The Data Protection, Privacy and Electronic Communications (Amendments etc.) (EU Exit) Regulations 2019 have been laid before the UK Parliament.

The regulations are introduced under the European Union (Withdrawal) Act 2018. The Withdrawal Act grants powers to correct deficiencies in UK legislation that will arise as a result of Brexit.

The regulations introduce a large number of technical amendments to UK law. The main amendments are made to:

  1. the General Data Protection Regulation 2016/679 (GDPR) as retained by UK law;
  2. the Data Protection Act 2018 (DPA 2018); and
  3. The Privacy and Electronic Communications (EC Directive) Regulations 2003 (PECR).

When the United Kingdom (UK) leaves the European Union (EU), the UK will no longer be subject to obligations under GDPR (except for processing still caught by the GDPR’s extra-territorial scope). However, the Withdrawal Act provides that the text of the GDPR will form part of UK domestic law after Brexit (UK GDPR). As a result, the text of UK GDPR must be amended to remedy potential deficiencies for when the UK is no longer part of the EU. The text of the DPA 2018 must also be amended to implement UK GDPR.Continue Reading Brexit countdown: UK government to amend domestic data protection legislation

On 27 January, the High Court of Northern Ireland granted British MP George Galloway leave to serve proceedings on Google Inc. out of the jurisdiction. The application was based on a variety of claims including libel, harassment, misuse of private information, and unlawful data processing under the Data Protection Act 1998 (the Act).

The claims relate to three videos uploaded to Google’s YouTube platform by William Frazer. It was claimed that these videos had been uploaded unlawfully. The court stated that there could be no doubt that one of the three videos contained sensitive personal data, but that the question of whether Google was a data processor or data controller would be a “fact specific investigation” which would have to wait until full trial. The view was expressed in the judgment that “[T]he facts as presently put before the court would suggest that Google will not find it easy to defend this claim if it is found to be a data controller.”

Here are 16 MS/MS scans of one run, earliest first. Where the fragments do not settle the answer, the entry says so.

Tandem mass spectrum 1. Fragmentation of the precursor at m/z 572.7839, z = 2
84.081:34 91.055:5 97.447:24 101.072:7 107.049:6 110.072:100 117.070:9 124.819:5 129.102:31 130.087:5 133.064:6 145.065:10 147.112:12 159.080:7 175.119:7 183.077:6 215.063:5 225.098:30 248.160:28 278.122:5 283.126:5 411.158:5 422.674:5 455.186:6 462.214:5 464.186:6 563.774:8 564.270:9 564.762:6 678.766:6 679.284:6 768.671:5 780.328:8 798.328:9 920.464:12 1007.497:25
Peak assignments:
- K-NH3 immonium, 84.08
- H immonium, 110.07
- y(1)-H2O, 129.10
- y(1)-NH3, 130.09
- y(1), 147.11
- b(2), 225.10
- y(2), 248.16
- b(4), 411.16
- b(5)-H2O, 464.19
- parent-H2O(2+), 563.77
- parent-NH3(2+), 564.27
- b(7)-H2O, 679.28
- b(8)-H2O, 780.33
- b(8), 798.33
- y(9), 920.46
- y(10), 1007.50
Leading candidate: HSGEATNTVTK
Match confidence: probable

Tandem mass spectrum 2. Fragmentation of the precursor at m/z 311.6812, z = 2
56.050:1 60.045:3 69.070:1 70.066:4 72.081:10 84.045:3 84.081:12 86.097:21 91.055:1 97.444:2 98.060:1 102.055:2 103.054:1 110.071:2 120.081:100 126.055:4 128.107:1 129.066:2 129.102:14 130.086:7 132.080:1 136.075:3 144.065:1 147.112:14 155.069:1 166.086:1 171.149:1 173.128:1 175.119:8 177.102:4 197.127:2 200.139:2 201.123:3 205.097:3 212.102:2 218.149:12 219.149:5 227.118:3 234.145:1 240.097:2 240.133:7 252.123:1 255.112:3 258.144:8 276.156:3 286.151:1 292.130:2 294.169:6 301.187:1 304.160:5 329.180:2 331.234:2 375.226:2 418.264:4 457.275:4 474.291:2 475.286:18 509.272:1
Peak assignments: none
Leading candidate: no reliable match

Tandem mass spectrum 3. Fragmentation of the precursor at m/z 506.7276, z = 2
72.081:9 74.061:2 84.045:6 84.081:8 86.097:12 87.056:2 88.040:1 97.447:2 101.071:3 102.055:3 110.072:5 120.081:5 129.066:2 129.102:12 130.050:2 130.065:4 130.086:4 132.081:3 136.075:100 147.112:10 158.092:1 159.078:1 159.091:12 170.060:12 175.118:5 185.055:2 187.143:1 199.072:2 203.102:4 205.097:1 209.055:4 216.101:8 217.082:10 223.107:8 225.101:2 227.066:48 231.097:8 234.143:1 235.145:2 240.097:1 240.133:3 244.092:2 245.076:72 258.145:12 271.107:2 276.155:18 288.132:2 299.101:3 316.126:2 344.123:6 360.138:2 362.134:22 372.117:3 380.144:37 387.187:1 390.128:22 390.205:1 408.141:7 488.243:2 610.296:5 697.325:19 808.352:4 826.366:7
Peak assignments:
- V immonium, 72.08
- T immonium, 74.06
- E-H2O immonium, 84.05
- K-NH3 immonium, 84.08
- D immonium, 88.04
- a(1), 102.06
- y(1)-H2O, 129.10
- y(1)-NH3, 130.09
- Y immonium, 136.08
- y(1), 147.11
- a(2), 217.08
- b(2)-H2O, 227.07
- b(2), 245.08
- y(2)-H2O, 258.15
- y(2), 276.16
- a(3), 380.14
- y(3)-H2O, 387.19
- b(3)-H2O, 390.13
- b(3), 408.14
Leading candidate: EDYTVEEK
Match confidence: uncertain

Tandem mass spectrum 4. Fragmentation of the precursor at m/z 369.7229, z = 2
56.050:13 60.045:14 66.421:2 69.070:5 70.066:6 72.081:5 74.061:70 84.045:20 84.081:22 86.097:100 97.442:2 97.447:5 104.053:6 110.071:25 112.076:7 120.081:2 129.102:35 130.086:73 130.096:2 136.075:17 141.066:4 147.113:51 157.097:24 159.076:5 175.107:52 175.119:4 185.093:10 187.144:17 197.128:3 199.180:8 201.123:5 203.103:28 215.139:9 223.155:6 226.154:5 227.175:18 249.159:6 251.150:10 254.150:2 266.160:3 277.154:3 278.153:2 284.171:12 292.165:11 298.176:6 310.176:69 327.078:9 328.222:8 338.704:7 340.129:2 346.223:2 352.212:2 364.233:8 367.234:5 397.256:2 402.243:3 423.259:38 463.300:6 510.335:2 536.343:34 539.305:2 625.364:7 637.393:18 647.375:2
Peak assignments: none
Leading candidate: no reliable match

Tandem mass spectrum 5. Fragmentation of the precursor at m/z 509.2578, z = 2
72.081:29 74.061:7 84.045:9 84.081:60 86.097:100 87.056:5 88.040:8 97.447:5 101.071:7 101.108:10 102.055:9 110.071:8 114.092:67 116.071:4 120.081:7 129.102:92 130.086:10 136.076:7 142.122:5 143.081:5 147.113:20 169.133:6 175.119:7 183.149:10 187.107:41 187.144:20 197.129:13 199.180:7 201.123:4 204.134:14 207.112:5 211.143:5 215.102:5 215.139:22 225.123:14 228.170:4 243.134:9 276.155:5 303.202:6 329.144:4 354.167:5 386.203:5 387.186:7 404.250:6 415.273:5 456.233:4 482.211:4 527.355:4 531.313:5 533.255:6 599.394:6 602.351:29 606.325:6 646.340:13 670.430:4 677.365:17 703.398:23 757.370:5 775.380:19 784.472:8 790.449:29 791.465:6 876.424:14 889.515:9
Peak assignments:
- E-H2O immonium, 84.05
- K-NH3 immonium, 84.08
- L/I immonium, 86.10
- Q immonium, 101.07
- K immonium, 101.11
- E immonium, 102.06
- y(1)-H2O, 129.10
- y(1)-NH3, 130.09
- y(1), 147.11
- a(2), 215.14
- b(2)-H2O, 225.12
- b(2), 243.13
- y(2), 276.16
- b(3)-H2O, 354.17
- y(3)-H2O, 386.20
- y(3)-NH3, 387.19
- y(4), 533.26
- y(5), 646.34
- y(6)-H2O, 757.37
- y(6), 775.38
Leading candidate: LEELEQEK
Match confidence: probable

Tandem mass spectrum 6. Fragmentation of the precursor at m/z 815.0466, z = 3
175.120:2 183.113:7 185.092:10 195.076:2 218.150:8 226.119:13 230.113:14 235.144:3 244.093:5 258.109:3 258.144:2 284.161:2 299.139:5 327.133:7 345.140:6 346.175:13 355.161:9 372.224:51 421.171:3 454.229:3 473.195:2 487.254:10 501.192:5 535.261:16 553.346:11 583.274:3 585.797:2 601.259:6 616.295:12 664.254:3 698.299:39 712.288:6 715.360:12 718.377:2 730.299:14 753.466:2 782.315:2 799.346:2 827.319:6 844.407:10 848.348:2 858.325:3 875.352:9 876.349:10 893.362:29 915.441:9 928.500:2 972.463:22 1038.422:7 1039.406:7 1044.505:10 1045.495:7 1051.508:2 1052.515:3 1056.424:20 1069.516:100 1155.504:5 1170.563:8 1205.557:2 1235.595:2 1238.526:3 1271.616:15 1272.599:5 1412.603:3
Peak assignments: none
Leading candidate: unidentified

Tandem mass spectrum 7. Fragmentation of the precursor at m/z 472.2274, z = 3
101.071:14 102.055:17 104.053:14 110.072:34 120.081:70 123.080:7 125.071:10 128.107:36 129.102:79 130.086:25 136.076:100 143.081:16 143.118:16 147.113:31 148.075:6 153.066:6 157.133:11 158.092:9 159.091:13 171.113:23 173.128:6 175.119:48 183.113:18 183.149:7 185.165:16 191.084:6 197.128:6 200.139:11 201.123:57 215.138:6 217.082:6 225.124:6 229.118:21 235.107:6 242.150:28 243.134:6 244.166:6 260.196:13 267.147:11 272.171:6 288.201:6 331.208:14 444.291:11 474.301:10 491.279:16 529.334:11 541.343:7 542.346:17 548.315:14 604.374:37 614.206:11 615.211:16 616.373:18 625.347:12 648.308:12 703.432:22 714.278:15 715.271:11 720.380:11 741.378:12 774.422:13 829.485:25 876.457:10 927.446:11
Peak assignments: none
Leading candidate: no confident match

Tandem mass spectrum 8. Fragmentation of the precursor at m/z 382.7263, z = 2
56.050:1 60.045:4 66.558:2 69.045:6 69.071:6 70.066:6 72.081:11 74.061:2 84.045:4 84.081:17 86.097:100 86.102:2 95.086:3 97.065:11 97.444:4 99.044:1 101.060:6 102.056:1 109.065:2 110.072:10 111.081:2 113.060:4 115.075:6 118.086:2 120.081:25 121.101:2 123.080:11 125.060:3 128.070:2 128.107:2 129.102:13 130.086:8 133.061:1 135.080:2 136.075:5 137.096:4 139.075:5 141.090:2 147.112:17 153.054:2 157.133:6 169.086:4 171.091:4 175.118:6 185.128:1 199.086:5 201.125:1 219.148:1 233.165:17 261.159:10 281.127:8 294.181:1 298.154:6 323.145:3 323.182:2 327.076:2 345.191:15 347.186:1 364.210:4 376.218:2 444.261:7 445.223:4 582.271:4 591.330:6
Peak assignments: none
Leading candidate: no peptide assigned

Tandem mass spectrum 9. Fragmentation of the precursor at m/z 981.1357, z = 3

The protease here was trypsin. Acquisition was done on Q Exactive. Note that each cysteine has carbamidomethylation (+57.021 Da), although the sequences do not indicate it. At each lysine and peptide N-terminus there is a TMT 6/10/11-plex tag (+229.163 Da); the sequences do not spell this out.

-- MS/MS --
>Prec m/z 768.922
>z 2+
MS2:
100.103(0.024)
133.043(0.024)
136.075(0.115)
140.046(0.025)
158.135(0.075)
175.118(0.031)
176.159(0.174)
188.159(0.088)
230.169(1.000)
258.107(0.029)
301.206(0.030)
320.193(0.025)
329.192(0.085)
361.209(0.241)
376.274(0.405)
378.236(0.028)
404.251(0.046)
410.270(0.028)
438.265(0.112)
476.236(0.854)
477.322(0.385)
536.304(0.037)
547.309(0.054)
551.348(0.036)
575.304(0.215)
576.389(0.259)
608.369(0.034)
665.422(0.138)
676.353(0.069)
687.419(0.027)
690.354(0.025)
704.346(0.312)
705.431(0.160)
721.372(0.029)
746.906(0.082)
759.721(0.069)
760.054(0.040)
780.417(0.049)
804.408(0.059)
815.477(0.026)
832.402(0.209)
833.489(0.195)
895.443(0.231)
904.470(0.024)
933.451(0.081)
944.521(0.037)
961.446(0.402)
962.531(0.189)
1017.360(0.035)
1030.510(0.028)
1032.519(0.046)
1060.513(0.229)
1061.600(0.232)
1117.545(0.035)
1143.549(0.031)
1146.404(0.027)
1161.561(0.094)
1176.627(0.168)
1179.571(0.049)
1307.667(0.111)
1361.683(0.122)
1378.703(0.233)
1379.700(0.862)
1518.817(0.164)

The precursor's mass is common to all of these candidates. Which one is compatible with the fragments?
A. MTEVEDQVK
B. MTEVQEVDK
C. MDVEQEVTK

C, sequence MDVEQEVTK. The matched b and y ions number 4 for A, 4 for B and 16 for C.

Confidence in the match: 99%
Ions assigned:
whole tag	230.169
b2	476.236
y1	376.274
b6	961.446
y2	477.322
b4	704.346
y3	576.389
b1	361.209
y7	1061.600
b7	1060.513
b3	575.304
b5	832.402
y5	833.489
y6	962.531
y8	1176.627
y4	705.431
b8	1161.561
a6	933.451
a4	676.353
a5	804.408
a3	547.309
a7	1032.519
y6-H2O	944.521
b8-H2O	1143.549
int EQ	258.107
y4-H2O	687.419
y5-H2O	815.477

Continue Reading Galloway v Frazer & Others – A glimpse to the future of data protection litigation

In the battle between protecting children’s right to privacy and allowing publishers to exercise their freedom of expression, recent case law has seen children’s rights triumph.

The case of Weller and Others v. Associated Newspapers Limited involved the publication of unpixelated photographs of three children aged 10 months to 16 years, who also happened to be the children of Paul Weller, an English singer, songwriter and musician. An action was brought for damages for misuse of private information, breach of the Data Protection Act, and an injunction preventing the Mail Online from publishing any further images.

The case saw the Court of Appeal uphold the Court of First Instance’s judgment in favour of the children claimants on the grounds that they had a reasonable expectation of privacy, and their Article 8 right to a private and family life outweighed the defendant’s Article 10 right to freedom of expression and information.
Continue Reading The battle between children’s right to privacy vs. publisher’s freedom of expression

This post was written by Cynthia O’Donoghue.

On October 17, 2012, Colombia enacted a new Data Protection Law which will regulate data collection and processing of personal data both within the Colombian territory and extraterritorially.

The law generally follows the EU approach including, amongst other provisions, cross-border data transfer restrictions where the destination country’s